As I wrote about last week, we have been tackling our first big home project of the year: Updating Isadora’s bedroom from toddler cutesy to little girl pretty. Good-bye primary colors and rounded corners. Hello big girl bed and decor that even a teen would love. Picking a wall color that will do what we need — make her small room feel large while giving us a background that will work with whatever her whims are — is not easy. We momentarily debated a purple or pink hue but zeroed on a blue grey color called Beacon Gray by Benjamin Moore. It is just right the amount of blue and will contrast nicely with any color we decide to pop against it – purple, orange, yellow — and of course hot pink!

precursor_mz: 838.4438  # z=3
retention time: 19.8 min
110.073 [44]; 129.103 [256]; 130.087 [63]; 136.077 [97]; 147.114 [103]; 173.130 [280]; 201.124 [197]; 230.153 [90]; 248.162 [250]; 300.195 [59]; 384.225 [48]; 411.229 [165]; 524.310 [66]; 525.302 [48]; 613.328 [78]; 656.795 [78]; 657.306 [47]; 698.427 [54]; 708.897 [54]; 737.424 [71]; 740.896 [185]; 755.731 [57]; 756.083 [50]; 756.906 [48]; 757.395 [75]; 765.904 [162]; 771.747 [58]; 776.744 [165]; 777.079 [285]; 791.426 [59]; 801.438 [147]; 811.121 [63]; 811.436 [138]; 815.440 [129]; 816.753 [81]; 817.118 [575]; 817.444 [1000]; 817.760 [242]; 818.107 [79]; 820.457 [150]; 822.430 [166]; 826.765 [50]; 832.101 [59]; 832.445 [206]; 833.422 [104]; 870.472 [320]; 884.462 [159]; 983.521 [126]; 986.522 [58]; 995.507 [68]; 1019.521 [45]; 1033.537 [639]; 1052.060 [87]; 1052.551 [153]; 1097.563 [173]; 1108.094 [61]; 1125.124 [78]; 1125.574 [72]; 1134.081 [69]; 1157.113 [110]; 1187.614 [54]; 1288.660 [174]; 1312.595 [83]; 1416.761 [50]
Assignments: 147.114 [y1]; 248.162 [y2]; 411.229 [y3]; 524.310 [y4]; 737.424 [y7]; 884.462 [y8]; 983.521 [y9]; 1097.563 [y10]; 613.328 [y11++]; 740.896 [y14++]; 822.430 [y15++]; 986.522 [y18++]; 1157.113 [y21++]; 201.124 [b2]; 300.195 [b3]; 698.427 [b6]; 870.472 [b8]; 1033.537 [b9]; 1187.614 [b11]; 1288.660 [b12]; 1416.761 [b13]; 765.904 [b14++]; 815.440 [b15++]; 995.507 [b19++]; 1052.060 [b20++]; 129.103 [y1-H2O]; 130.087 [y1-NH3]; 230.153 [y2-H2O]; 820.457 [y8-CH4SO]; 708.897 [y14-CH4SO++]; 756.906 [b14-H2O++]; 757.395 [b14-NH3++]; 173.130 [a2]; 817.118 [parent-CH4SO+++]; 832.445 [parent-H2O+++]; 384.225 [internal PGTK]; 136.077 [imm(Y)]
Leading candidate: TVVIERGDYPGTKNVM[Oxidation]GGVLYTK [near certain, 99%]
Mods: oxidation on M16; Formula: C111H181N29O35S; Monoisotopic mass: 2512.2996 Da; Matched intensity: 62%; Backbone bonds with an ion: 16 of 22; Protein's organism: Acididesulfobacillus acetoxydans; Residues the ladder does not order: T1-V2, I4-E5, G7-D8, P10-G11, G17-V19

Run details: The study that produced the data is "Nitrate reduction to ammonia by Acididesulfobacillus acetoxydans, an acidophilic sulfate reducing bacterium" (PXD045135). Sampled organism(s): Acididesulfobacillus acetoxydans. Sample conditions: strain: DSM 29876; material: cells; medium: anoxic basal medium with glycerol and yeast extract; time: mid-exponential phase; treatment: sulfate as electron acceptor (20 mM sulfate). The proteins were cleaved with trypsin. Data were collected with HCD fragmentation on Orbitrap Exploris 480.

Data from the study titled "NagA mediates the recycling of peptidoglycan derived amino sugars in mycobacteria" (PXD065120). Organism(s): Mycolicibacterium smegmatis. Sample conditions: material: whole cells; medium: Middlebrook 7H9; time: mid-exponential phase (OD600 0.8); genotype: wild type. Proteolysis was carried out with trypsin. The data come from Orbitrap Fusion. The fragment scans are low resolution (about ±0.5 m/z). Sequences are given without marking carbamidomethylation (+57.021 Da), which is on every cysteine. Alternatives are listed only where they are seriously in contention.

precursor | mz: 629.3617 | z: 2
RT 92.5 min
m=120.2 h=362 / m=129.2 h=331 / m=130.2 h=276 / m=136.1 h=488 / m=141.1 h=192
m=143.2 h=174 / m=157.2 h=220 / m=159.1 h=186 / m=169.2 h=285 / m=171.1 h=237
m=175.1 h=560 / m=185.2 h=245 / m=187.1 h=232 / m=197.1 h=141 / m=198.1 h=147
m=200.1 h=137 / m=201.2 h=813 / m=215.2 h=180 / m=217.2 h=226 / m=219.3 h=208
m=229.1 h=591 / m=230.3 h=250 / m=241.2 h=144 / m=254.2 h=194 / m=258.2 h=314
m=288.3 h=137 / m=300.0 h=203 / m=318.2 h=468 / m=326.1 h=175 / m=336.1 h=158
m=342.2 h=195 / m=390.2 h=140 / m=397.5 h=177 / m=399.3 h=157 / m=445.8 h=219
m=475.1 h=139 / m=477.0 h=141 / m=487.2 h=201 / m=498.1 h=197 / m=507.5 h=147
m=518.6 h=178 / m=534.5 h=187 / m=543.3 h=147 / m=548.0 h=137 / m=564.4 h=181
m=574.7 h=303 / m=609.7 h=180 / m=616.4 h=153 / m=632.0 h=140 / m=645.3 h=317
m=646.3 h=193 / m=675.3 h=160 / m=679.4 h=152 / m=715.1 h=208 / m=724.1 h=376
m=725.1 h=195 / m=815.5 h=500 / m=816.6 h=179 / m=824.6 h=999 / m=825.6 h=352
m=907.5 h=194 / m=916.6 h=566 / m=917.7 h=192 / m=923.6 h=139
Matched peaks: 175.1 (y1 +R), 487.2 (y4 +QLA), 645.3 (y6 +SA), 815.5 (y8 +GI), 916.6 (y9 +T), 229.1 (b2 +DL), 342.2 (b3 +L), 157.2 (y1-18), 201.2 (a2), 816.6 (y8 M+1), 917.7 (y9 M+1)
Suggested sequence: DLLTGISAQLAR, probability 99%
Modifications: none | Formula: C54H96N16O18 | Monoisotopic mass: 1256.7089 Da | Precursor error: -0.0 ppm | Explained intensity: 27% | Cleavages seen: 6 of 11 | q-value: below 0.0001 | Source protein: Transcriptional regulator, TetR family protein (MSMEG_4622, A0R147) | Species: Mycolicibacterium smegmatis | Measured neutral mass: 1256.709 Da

Coming next: Wallpaper vs stencils?

From our partners

toddler to little girl: a bedroom transformation in progress

before
izroom_before_U0A0001
before
izroom_before__U0A0003

As we mentioned a couple of weeks ago, the first home project of 2014 we are tackling is updating our girl’s room. She about to turn six years old and we want her to have furniture that she can grow into. That means it’s time to say good-bye to the Ikea platform bed and wall unit. They have served us well, but we’re tired of the cartoon-like rounded corners and colors, and all the junk that its many doors and drawers holds. We’ve already decided on the bed — streamlined Oeuf Sparrow bed which seems to be the only thing that will work in her small space. But now there are a few other choices to make.